correlating the first subset of data in the frequency domain with the second subset of data in the frequency domain, to identify one or more regions of data common to each of the subsets.
20. The method of
21. The method of
22. The method of
23. A non-transitory computer-readable medium having instructions encoded thereon for carrying out the method of:
generating from an ion source a full set of mass spectrometry data in the time domain with respect to a mass to charge ratio (m/z) range;
transforming a first set of mass spectrometry data, wherein the first set is a first portion of the full set of mass spectrometry data into the frequency domain generating a first frequency domain data subset;
applying a first threshold to the first frequency domain data subset to discriminate noise data from peak data indicative of the presence of ions having a mass to charge ratio with the range generating a first peak data subset;
transforming a second set of time domain mass spectrometry data, wherein the second set is a second portion of the full set of mass spectrometry data, into the frequency domain;
applying a second threshold to the transformed second set to discriminate noise data from peak data indicative of the presence of ions having a mass to charge ratio with the range generating a second peak data subset; and
correlating the first and the second peak data subsets so as to identify peaks common to each of the sets of data in the frequency domain.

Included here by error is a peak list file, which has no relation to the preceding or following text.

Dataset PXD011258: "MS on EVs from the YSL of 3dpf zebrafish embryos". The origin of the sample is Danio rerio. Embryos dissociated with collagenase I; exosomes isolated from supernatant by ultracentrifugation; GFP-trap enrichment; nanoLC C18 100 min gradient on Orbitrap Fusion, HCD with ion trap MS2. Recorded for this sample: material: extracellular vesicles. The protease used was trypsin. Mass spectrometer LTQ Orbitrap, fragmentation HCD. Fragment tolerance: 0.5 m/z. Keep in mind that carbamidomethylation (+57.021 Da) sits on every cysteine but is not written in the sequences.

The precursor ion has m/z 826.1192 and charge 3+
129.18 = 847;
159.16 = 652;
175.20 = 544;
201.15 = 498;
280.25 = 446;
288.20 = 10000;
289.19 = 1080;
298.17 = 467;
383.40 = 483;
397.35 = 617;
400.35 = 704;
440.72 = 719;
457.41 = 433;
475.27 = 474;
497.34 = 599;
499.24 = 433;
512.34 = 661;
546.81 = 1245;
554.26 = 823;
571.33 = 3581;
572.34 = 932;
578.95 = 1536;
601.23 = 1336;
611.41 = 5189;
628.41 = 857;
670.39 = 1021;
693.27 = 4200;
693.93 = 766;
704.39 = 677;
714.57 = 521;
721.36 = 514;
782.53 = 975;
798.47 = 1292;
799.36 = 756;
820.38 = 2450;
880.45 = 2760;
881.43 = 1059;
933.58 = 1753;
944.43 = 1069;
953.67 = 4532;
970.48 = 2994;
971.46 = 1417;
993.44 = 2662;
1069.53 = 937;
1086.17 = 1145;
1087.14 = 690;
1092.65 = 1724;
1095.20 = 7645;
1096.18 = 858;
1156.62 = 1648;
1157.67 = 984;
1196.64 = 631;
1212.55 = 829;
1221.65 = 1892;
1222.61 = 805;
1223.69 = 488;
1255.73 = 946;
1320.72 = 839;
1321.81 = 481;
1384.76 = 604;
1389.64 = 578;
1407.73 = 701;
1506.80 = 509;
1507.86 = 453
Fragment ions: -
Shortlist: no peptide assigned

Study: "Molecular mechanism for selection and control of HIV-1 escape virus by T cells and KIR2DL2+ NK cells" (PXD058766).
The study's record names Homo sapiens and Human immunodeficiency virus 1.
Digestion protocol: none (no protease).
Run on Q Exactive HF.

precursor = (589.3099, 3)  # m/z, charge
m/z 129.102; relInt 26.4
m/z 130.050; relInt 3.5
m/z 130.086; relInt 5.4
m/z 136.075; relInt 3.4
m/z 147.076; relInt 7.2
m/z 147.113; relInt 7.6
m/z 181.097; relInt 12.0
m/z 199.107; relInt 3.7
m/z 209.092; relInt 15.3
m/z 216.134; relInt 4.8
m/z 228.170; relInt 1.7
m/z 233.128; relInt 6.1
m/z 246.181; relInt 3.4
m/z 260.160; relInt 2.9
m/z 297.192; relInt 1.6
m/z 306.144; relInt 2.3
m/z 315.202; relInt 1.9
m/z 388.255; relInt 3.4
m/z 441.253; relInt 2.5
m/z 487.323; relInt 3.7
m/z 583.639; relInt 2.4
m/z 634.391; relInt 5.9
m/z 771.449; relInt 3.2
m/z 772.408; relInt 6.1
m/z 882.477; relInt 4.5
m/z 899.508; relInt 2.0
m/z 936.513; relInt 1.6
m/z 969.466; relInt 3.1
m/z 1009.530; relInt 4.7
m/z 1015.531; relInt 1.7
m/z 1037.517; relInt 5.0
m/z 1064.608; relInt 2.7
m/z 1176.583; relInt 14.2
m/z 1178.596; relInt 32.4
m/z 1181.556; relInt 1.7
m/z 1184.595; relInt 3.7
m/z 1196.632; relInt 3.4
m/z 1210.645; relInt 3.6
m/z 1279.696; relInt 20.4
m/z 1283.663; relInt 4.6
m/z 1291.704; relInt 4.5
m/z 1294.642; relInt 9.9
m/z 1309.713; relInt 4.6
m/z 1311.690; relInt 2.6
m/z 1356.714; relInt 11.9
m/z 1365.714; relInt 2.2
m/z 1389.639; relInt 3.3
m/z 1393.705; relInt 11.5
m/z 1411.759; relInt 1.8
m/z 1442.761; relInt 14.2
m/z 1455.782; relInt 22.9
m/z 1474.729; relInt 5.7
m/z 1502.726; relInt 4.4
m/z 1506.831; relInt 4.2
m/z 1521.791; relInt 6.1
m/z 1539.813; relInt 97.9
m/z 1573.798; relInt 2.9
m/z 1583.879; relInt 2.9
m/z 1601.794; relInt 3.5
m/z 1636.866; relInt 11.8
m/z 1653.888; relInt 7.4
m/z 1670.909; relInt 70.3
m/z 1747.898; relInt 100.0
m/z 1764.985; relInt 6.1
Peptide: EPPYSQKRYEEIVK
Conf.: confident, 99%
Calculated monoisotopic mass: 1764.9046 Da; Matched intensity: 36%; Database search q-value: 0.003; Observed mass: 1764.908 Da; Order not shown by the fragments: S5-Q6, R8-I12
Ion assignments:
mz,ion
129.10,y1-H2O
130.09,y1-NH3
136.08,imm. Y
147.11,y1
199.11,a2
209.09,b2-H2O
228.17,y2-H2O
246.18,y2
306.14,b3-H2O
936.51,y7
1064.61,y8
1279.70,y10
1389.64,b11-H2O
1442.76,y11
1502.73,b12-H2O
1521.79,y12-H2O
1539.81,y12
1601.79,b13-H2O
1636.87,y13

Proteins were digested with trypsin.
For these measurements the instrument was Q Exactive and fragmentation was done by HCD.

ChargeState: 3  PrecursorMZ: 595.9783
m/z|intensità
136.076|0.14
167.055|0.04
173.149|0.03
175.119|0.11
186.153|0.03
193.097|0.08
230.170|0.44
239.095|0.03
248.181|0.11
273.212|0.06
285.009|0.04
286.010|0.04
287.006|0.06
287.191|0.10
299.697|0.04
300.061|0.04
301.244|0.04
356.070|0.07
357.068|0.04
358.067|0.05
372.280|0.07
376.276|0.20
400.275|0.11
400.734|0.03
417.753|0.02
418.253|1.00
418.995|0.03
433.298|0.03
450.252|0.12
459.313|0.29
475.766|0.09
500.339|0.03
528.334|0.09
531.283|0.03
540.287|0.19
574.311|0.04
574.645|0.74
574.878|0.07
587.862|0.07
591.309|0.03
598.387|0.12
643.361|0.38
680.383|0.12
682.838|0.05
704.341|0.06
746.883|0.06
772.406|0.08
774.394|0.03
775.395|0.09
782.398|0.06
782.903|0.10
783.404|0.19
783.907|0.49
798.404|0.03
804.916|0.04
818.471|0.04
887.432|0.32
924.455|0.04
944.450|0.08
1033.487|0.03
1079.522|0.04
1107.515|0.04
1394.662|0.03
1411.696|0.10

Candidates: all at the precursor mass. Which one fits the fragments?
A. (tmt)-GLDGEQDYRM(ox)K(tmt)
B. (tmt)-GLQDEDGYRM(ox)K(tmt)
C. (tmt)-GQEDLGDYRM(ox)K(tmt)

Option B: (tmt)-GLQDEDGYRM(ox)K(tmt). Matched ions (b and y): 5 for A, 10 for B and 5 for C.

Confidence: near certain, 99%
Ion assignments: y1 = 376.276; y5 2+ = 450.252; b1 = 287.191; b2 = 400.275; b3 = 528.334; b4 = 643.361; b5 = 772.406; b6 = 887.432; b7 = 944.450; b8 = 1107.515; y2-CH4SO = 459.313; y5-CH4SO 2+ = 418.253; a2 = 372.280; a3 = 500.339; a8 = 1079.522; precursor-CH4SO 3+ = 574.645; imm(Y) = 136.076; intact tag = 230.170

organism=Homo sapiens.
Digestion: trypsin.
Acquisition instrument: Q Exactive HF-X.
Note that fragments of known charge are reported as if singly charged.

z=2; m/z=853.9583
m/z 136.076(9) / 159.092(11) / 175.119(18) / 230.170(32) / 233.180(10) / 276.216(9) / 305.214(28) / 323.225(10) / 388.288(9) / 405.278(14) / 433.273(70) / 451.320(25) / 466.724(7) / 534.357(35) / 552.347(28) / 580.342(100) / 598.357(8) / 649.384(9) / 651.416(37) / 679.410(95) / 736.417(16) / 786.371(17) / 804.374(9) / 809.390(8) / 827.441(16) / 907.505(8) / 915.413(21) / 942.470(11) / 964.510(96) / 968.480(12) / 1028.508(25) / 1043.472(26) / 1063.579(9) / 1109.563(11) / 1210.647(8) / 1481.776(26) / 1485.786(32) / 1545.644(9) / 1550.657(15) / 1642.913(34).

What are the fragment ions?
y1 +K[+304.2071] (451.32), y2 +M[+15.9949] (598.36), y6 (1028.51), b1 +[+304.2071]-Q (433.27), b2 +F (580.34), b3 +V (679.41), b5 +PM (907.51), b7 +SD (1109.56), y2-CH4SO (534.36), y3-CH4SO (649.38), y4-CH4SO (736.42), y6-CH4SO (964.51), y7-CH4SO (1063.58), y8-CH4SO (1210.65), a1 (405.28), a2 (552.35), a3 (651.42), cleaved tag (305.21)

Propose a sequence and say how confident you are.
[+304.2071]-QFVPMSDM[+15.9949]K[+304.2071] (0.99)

Description This invention relates to a method of processing mass spectrometry data, particularly but not exclusively data obtained from Fourier Transform Ion Cyclotron Resonance Mass Spectrometry (FTMS). Spectrometry in general, and mass spectrometry in particular, produces extremely rich data sets. This is especially true for high-resolution mass spectrometry data such as those obtained using double focussing magnetic sector mass spectrometry, time-of-flight mass spectrometry and Fourier transform mass spectrometry (FTMS). For example, a standard acquisition from m/z 200-2000 in FTMS involves the measurement of one million data points. Measuring one scan per second (typical for liquid chromatography/mass spectrometry (LC/MS) applications) results in the generation of raw data at a rate of 7.2 GB/hour (approximately 170 GB/day). Typically, these spectra are stored in a computer memory or an alternative computer readable medium and a large amount of memory is thus required for storage. The bulk of such spectrometry data (perhaps 99%) does not contain valuable information but instead mostly comprises noise which is of no analytical value besides its overall amplitude and standard deviation. Currently, mass spectrometers will either store the entire data set or may try to reduce the size of the data set in one of two ways. The first is merely to store a list of peaks found in a mass spectrum (i.e. to store the position and magnitude of each peak). This method has the disadvantage that it is impossible for a user or software to re-evaluate data for further characteristics such as peak shape, background, signal-to-noise ratio or other information that cannot be generated without additional assumptions. Information about the non-peak part of a spectrum is very valuable when information is processed further either manually or automatically. The signal-to-noise ratio gives important hints about the significance of an event. In addition, groups of peaks are very helpful to the skilled user who can evaluate spectra with far greater skill than mere automatic processing of the location and intensity of peaks within a group. A second method of reducing the size of data file to be stored is achieved by an operator pre-selecting a threshold value and software storing only data points of a spectrum whose value is greater than this threshold. If the operator guesses the threshold value correctly, only data points belonging to peaks will be stored. This has the advantage of preserving information about peak shape. However, this method has the disadvantage that it relies upon the skill of an operator to set the threshold level correctly. If the threshold level is set too low, typically a large quantity of noise data points will be stored along with peak data points and, if the threshold is set too high, valuable information relating to peak shape will be lost as data points of the base of peaks will be missed. Accordingly, such software is difficult for anyone other than an experienced operator to use successfully. In addition, no information relating to noise is stored such that all such information is lost. An improvement to the analysis of noise in FTMS data is described by Hanna in “Advances in Mass Spectrometry 1985: proceedings of the 10th International Mass Spectrometry Conference”, Swansea, 9-13 Sep. 1985, John Wiley and Sons, and separately in the Proceedings of the ASMS 33rd Annual Conference on Mass Spectrometry and Allied Topics, May 26-31, 1985, San Diego, Calif., USA. The method that Hanna describes uses a statistical analysis of the noise present in an FTMS mass spectrum to obtain a threshold value that is used as a noise exclusion level for the spectrum. Peak lists are obtained from data above this threshold. Whilst the techniques described in the Hanna articles allow a better estimate of a suitable noise threshold to be achieved, they do still suffer from several drawbacks. Firstly, the techniques only result in the determination of peak locations and their intensity, and the valuable information regarding both the peak shape and the spectral noise are lost. Secondly, the techniques are computationally relatively expensive, since, to obtain the parameters of the noise distribution, several iterations are necessary until these parameters stabilise. Against this background, and from a first aspect, the present invention resides in a method of processing Fourier Transform Mass Spectrometry data, comprising: (a) obtaining a set of FTMS data in the time domain in respect of a mass to charge ratio range; (b) transforming a subset of that obtained time domain data into the frequency domain; (c) applying a first threshold to the frequency domain data subset to discriminate noise data from peak data indicative of the presence of ions having a mass to charge ratio with the range; (d) transforming substantially the full data set of the obtained time domain data into the frequency domain; and (e) identifying regions within that transformed full data set which correspond with the regions of the transformed data subset identified in the step (c) to contain peak data. The processing technique of this aspect of the invention permits improved discrimination against random noise, whether to remove random noise spikes at a “standard” threshold, in order to compress the data file to be stored, or to locate smaller real signals using a lower threshold (but where the data file may not be compressed). The invention is based on the observation that, as the resolution is increased (equivalent to the number of time domain data points), the number of random noise peaks found above a threshold increases, but with little or no increase in the number of “real” signal peaks, that is, peaks which genuinely represent the presence of ions having a mass to charge ratio within the selected range. The opposite is also true: as the resolution decreases, the number of random peaks also reduces. In fact, it has been found that the number of real signal peaks is relatively constant at all resolutions. This is because, assuming that the random noise is Gaussian distributed, the more data points are present, the more of these there will be above any given threshold. The number of frequency domain data points is proportional to the number of time domain data points. Therefore, a smaller time domain data set produces fewer random noise peaks, and this can be used as a basis to threshold the full data set. By transforming only a fraction of a full FTMS data set in the time domain into the frequency domain, a relatively small number of false peaks will be located at a given threshold because of the reduced resolution. Once the peaks which extend above the threshold have been identified (in preference, the location of such peaks), the full data set may be transformed but only the data around the locations previously identified at the lower resolution need be analysed and/or saved. In other words, the problem of the larger number of false peaks that would be found if the threshold were just applied to the full data set in the frequency domain is avoided, because the false peaks can be ignored as a result of the prior threshold application at the lower resolution. In one embodiment, substantially all of the data from the full transform may be displayed and/or stored, but only in the region(s) identified in the transform of the partial transient to be “real” data (because they are above the first threshold). In other words, no second intensity threshold need be applied to the full transform, and the total quantity of data, for example, is reduced primarily by identifying frequency/mass ranges within the scanned range that contain only noise data (through the application of the first threshold to the partial transient transform), and simply rejecting these corresponding regions in the full transient transform. In an additional or alternative embodiment, however, a second threshold may be applied to the data in the full transient transform, with only data above that second threshold being kept for display, storage etc. That second threshold may be the same or may be different to the first threshold. In accordance with a second aspect of the present invention, there is provided a method of processing Fourier Transform Mass Spectrometry (FTMS) data, comprising: (a) transforming a first set of FTMS data, obtained in the time domain in respect of a mass to charge ratio (m/z) range, into the frequency domain; (b) transforming a second set of time domain FTMS data, different from the first set of FTMS data, into the frequency domain; and (c) correlating the first set of FTMS data in the frequency domain with the second set of FTMS data in the frequency domain so as to identify peaks common to each of the sets of data in the frequency domain. This aspect of the invention exploits the fact that the noise is essentially random. As such, different parts of a full data set in the time domain, when transformed into the frequency domain, should exhibit peaks at the same relative location, for example, where those peaks are “real” peaks, but peaks in the data resulting from random noise instead should not, statistically, occur at the same place in two separate subsets of the full data set. The first and second data sets may be obtained from different parts of the same transient (although overlap is possible). Alternatively, the first and second datasets may be subsets of different transients. In the latter case, of course, it is desirable that there is at least partial overlap of the m/z ranges included within each transient so that correlation between the two is meaningful. In one embodiment, the subsets may overlap one another, for example, the first 25% and the first 50% of the full dataset may be transformed and cross-correlated respectively. Alternatively, separate subsets may be transformed (e.g. the first 25% and the second 25%). Still further, the first and second sets of the time domain FTMS data may be from different transients entirely. Methods of discriminating peaks in larger molecules, where numerous isotope peaks occur, are also disclosed, which rely upon two thresholds. It will also be understood that the methods disclosed are not simply advantageous because they permit data compression (i.e. by reducing the amount of noise data which may be stored). The correlation approach in particular allows the detection of low intensity “real” peaks even where these appear in a full spectrum, to be of lower intensity than the noise floor. It is of course to be understood that the first and second aspects of the invention are by no means mutually exclusive. Preferred implementations indeed combine the two aspects. Thus in accordance with a third aspect of the present invention there is provided a method of processing mass spectrometry data comprising: (a) obtaining a set of mass spectrometry data in the time domain in respect of a mass to charge ratio range; (b) transforming a first subset of that obtained time domain data into the frequency domain; (c) transforming a second subset of that obtained time domain data into the frequency domain; (d) transforming substantially the full data set of the obtained time domain data into the frequency domain; (e) applying a first threshold to at least one of the first and second subsets in the frequency domain, to identify one or more regions of that data which contain peak data; and (f) correlating the first subset of data in the frequency domain with the second subset of data in the frequency domain, to identify one or more regions of data common to each of the subsets. In general terms, the present invention provides an improved thresholding technique for FTMS data, that is, an improved approach to the decision making process by which a peak or spectral area is either included or excluded from the full data set when generating a reduced data set. The invention is based on a mathematical or logical combination of two or more of the following criteria: 1. abundance in a subsection of the data in the time domain (the transient); 2. significant abundance in a different subsection of the same dataset (including overlapping subsections of any kind); 3. abundance in the complete data set; 4. abundance in a different data set; 5. abundance in more than one different data set; 6. phase correlation between peaks qualified by the previous criteria; 7. information about peaks which occur frequently (may be summarised or statistically evaluated); 8. information about peaks which were found in blanks (i.e. spectra generated in the absence of sample ions). These may again be summarized or statistically evaluated. The significance levels used for the different criteria may be different. The logical operations may be of any type, for example AND, OR, XOR, NOT, implication. Mathematical operations may be multiplication, addition, transformation, comparison of the result with a “master threshold”, or otherwise. In order that the invention may be more readily understood, reference will now be made, by way of example only, to the accompanying drawings in which: In Fourier transform ion cyclotron resonance mass spectrometry (FTMS), as is well known, ions are generated at an ion source and are injected into a measurement cell, usually from a storage device such as a linear ion trap. Application of an homogeneous magnetic field and an rf electric (excitation) field to ions held in the cell cause them to orbit at a cyclotron frequency in that cell. The ions are detected by image currents in detection electrodes in the cell. The raw data which is obtained by this technique is in the time domain and is known as a transient. Once the transient has been obtained, in a prior art FTMS, a mass spectrum is obtained by the following technique. Firstly, the transient is apodised and zero filled. Next, a Fourier Transform of the data into the frequency domain is carried out. This provides a complex frequency spectrum which consists of pairs of values made up of a real and an imaginary part. After that, a magnitude spectrum is obtained point by point using the expression P=(Im Transferring and storing a full FTMS data set is a relatively time consuming task which can require very large storage capacity. Much of the stored information is in fact noise which is analytically of little or no value. To reduce the total volume of stored data, prior art techniques simply applied a threshold to the data in the frequency domain to remove all data points below that threshold. As has been explained in the introduction, for a fixed threshold this is a blunt mechanism as it risks either overcompressing or undercompressing the data so that too much noise remains or true peaks are erroneously removed. The data in the frequency domain contains peaks representative of the presence of ions having a mass to charge ratio within the range selected for evaluation by the FTMS device. The data in the frequency domain also contains a number of data points which are, in fact, a result of random noise but which may be erroneously determined to be true peaks. However, as explained in the summary of the invention, the number of such peaks reduces with decreasing resolution. Thus, Fourier transforming only 25% of the full transient should reduce the number of random noise peaks. At step Next, at step As step At step At step At step Although, currently, it is preferred to apply a relatively “loose” threshold to the transformed partial transients (steps The advantages of the method of Applying the improved scheme of Referring to At step Once the modified prefilter has been generated, that is, the location of true peaks has been determined at step Of course, although two partial transforms of similar magnitude have been described, data subsets in the time domain of differing magnitudes can be employed, and/or overlapping data sets. A slightly modified approach to that of In particular steps At step At step Still a further embodiment is illustrated in the flow chart of The threshold applied at steps At step Various further embodiments will be apparent to the skilled reader, for example, rather than relying upon part of the same transient, or different transients, for sample ions (whether of known m/z or not), it is possible to analyse a “blank” spectrum instead (i.e., in the absence of any sample ions). Typically this might be done upon start up of the FTMS device. At this time, resident noise peaks may be sought in the absence of ions in the FTMS measurement cell. The location of any such resident noise peaks is stored. In general, as explained above, the system software looks for peaks in different spectra but with varying phase; these out of phase signals are then subtracted out of the spectrum. One benefit of this is to reduce single frequency electronics noise (a major source of false/noise peaks in the system), along with the white noise that can be addressed according to embodiments of this invention. Although embodiments of the invention have been described in connection with the analysis of transients produced by ion cyclotron resonance, it is to be understood that the invention is by no means so limited, for example, the invention is equally applicable to data obtained from FT-IR, FT-NMR, or SAR, electrostatic traps such as the Orbitrap (see U.S. Pat. No. 5,886,346), which is captured as a time domain transient for ultimate Fourier Transformation (usually) into a mass spectrum. The ideas are also suitable for application to data obtained from electrodynamic traps such as are described in U.S. Pat. No. 4,755,670 and U.S. Pat. No. 6,403,955. Indeed, the invention would be applied to the output of electrostatic time of flight (TOF) mass spectrometers (see, for example, Benner, W. H. (1997) “A Gated Electrostatic Ion Trap To Repetitiously Measure the Charge and m/z of Large Electrospray Ions” Analytical Chemistry 69, pages 4162-4168. Moreover, Fourier transforms are not the only forms of frequency transforms that can be employed: the invention can equally be used with Hadamard transforms or Laplace transforms, for example. See also A. Brock, N. Rodriguez, and R. N. Zare, “Hadamard Transform Time-of-Flight Mass Spectrometry (HT-TOFMS)” Anal Chem. 70, 3735-3741 (1998). Thus, it will be understood that the invention is in fact applicable to any MS method which produces a periodic signal. Patent Citations